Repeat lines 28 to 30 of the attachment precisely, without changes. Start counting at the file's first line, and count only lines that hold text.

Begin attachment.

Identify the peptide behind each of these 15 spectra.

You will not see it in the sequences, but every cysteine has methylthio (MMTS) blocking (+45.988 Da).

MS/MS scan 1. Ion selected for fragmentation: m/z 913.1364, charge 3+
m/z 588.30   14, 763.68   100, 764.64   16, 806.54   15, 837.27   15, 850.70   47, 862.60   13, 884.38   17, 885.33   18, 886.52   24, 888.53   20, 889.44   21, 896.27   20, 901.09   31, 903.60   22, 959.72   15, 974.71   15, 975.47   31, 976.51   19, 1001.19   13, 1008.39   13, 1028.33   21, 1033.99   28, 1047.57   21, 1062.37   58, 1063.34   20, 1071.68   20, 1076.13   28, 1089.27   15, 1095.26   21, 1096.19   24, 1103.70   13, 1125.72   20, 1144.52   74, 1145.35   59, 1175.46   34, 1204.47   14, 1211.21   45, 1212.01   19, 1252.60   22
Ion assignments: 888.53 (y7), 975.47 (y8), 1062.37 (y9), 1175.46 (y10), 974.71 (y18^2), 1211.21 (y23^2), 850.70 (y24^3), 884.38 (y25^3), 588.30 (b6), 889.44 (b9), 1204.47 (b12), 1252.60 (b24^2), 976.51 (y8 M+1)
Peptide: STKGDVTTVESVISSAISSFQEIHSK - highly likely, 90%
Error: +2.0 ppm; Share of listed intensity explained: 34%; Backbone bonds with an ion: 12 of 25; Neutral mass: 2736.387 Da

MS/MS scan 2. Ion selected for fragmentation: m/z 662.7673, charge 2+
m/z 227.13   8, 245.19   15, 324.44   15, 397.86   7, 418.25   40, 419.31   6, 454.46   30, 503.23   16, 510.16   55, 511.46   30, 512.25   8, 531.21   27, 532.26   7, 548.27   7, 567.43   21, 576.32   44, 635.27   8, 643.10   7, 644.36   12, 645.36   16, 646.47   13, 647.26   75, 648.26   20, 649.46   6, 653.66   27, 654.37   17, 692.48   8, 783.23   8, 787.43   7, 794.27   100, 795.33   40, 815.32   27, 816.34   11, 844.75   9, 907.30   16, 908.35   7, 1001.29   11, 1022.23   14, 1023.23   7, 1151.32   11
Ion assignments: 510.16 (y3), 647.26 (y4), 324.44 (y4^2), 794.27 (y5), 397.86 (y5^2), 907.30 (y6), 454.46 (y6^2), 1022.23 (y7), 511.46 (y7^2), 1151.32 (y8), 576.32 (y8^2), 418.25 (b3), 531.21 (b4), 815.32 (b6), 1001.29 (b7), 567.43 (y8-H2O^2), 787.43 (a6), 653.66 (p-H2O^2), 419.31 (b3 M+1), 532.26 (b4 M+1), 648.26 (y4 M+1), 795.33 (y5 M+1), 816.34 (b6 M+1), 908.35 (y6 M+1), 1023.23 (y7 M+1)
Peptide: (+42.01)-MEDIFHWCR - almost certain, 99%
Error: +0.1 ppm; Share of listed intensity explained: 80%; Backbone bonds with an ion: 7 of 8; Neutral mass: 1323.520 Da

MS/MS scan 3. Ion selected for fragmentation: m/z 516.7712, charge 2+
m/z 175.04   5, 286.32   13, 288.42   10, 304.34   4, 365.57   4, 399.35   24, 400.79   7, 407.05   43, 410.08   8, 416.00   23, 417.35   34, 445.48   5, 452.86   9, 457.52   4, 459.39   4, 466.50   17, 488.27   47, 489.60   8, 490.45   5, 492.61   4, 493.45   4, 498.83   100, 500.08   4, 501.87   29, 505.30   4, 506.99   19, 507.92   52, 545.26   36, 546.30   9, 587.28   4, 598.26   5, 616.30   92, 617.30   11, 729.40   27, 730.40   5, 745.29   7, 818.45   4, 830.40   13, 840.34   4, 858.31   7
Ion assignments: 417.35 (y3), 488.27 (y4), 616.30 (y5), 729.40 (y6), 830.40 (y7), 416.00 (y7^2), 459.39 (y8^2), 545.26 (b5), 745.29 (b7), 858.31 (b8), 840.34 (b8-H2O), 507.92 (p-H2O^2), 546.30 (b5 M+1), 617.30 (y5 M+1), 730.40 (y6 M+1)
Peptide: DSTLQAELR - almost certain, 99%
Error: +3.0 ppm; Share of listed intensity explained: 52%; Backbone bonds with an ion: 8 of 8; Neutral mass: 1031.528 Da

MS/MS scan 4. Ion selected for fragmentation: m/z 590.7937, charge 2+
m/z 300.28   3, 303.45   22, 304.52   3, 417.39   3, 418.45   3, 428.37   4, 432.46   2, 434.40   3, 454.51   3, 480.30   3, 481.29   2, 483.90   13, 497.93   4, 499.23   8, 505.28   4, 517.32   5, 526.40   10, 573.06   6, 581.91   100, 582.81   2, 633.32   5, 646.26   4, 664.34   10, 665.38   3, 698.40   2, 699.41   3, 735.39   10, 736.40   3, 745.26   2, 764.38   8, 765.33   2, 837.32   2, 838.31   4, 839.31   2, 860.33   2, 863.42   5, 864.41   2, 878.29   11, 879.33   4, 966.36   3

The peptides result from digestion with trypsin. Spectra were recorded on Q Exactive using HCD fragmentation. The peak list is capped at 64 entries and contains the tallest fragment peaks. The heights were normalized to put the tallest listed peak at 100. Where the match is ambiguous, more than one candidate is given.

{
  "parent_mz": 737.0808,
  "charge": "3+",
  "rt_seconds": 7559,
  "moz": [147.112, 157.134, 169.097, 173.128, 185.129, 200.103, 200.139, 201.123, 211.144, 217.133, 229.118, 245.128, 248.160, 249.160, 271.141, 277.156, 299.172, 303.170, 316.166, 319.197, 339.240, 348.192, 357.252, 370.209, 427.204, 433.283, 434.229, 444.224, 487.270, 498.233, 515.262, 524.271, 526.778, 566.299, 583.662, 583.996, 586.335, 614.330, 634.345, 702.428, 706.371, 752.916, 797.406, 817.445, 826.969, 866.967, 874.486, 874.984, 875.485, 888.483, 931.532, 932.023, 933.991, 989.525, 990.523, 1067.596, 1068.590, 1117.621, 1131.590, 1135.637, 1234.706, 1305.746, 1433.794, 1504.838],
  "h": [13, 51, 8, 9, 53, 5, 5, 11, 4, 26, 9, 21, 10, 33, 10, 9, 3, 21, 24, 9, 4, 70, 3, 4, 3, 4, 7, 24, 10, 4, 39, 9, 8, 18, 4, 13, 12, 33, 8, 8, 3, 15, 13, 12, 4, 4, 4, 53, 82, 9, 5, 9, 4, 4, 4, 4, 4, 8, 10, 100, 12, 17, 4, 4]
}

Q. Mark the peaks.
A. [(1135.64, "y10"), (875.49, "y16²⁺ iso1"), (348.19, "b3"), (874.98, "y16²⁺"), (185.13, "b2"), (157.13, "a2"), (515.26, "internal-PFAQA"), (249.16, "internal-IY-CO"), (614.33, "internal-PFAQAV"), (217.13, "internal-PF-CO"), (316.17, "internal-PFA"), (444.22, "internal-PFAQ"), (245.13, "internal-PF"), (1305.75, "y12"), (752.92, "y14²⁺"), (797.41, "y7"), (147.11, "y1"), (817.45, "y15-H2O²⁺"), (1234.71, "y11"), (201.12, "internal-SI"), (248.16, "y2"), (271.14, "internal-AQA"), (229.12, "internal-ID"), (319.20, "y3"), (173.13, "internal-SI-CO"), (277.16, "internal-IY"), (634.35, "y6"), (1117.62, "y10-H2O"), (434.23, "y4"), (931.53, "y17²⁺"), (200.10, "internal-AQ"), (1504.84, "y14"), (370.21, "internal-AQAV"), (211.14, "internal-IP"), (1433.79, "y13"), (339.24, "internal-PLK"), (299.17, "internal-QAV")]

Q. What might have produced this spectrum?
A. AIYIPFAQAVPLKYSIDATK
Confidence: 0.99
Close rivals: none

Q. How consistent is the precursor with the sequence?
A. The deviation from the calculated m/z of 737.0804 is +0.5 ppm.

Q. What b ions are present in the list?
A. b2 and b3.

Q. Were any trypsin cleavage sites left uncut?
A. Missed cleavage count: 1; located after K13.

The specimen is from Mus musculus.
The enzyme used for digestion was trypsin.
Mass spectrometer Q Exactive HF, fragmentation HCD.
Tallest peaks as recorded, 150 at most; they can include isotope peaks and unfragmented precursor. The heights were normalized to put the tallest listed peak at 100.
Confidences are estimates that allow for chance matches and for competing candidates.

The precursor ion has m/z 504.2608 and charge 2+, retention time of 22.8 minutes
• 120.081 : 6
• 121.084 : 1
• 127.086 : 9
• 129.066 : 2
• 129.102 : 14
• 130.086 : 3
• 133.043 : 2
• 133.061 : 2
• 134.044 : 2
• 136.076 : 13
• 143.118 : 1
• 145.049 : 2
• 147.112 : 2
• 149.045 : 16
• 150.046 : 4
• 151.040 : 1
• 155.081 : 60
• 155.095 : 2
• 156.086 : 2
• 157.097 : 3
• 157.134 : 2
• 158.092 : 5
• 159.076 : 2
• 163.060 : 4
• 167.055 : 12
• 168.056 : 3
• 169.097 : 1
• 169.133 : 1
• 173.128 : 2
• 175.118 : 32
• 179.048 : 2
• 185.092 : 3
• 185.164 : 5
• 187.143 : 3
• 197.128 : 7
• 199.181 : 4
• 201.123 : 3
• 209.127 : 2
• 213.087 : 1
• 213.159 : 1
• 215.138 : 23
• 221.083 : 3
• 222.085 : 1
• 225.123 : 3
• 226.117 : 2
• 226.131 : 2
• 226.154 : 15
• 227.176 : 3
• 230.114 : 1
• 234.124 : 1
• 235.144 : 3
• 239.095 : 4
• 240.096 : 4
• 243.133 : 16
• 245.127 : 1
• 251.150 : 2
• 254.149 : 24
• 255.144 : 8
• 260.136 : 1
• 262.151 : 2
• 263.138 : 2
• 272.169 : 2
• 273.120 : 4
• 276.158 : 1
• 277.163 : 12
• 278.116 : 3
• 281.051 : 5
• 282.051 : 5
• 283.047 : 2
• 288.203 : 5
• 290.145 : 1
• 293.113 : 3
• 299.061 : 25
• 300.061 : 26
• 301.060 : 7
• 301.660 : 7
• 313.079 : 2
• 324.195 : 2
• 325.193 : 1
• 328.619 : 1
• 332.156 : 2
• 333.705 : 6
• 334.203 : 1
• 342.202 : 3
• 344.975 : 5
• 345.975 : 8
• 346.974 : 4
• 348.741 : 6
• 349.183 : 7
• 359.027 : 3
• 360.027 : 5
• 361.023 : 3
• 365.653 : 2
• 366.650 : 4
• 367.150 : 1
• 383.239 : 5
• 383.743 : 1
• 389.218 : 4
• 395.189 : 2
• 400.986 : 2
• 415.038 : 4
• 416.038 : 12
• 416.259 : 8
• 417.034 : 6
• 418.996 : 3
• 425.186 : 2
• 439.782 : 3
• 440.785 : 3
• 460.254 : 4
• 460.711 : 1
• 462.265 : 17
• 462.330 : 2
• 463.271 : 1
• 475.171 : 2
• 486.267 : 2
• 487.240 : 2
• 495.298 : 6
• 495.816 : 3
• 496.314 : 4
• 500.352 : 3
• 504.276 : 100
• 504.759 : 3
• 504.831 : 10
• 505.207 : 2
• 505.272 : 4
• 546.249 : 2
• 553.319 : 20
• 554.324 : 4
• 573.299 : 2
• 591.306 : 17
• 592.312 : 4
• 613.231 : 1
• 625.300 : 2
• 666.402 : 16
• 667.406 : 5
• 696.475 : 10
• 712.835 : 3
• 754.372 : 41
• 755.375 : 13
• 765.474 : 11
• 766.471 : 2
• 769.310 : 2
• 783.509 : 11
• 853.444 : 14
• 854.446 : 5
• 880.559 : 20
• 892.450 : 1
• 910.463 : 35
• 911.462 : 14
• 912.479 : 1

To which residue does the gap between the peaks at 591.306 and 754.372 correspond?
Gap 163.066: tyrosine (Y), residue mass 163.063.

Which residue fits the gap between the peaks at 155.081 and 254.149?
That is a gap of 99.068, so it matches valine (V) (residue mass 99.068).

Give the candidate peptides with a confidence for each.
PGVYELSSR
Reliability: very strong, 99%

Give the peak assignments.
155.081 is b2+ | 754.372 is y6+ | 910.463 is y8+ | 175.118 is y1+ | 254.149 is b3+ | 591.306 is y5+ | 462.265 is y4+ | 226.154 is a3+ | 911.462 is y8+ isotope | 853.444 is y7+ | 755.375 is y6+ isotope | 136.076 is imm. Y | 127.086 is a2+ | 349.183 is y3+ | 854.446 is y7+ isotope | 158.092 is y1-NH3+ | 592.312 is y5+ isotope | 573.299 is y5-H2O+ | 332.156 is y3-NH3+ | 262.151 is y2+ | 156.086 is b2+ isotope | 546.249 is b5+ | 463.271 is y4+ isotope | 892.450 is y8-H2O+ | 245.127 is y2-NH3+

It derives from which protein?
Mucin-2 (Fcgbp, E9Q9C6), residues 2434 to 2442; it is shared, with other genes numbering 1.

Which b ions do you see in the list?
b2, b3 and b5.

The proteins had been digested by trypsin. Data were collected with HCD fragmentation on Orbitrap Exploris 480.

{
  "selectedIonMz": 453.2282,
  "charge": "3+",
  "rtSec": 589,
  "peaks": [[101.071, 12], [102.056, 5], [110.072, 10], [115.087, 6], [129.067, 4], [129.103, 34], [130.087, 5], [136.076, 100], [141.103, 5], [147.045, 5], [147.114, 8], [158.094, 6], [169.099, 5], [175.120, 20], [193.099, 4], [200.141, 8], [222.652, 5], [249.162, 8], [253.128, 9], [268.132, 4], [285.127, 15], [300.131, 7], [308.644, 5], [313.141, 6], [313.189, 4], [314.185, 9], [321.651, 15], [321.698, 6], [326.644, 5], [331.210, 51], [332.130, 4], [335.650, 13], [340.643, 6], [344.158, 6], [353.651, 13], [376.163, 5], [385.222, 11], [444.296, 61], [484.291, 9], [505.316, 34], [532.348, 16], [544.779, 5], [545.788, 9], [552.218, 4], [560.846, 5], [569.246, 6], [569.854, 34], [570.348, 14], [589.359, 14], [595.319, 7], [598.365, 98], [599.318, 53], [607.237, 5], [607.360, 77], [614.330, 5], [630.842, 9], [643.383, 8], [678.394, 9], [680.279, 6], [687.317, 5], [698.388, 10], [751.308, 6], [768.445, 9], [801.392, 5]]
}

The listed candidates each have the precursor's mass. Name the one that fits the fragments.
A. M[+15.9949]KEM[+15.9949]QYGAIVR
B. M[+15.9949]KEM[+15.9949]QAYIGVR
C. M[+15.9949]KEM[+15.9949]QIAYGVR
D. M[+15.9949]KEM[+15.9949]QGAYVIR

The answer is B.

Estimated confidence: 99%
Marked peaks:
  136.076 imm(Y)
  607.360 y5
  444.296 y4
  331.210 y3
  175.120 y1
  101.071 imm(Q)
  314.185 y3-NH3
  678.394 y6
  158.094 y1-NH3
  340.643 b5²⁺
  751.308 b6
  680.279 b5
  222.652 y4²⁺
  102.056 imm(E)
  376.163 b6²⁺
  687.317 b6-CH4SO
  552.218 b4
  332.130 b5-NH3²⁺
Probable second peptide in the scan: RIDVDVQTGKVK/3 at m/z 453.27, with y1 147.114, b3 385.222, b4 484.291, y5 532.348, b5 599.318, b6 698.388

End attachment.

Q. Mark the peaks.
A. [(1135.64, "y10"), (875.49, "y16²⁺ iso1"), (348.19, "b3"), (874.98, "y16²⁺"), (185.13, "b2"), (157.13, "a2"), (515.26, "internal-PFAQA"), (249.16, "internal-IY-CO"), (614.33, "internal-PFAQAV"), (217.13, "internal-PF-CO"), (316.17, "internal-PFA"), (444.22, "internal-PFAQ"), (245.13, "internal-PF"), (1305.75, "y12"), (752.92, "y14²⁺"), (797.41, "y7"), (147.11, "y1"), (817.45, "y15-H2O²⁺"), (1234.71, "y11"), (201.12, "internal-SI"), (248.16, "y2"), (271.14, "internal-AQA"), (229.12, "internal-ID"), (319.20, "y3"), (173.13, "internal-SI-CO"), (277.16, "internal-IY"), (634.35, "y6"), (1117.62, "y10-H2O"), (434.23, "y4"), (931.53, "y17²⁺"), (200.10, "internal-AQ"), (1504.84, "y14"), (370.21, "internal-AQAV"), (211.14, "internal-IP"), (1433.79, "y13"), (339.24, "internal-PLK"), (299.17, "internal-QAV")]

Q. What might have produced this spectrum?